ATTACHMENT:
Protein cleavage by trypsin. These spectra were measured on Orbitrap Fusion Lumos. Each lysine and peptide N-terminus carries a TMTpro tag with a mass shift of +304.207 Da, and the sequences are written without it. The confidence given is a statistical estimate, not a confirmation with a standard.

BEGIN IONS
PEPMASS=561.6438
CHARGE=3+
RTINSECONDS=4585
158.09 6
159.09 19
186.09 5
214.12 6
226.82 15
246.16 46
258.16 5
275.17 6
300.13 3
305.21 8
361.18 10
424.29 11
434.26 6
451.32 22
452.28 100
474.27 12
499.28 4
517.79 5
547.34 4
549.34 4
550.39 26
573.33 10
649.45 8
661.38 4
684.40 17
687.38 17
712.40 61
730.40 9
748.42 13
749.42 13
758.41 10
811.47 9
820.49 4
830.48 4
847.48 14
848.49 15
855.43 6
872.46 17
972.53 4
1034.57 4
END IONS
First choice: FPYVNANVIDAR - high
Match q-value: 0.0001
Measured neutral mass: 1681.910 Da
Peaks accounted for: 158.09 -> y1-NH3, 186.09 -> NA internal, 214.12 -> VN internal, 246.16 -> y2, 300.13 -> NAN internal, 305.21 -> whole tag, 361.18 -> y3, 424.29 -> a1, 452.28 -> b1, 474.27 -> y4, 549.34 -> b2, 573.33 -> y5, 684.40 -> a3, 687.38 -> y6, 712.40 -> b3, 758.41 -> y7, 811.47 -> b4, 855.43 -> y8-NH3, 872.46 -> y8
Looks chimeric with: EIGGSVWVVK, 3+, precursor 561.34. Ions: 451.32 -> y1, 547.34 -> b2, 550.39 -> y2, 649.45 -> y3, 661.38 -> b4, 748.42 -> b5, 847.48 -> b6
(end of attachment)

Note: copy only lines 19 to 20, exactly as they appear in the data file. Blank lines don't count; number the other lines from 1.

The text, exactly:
451.32 22
452.28 100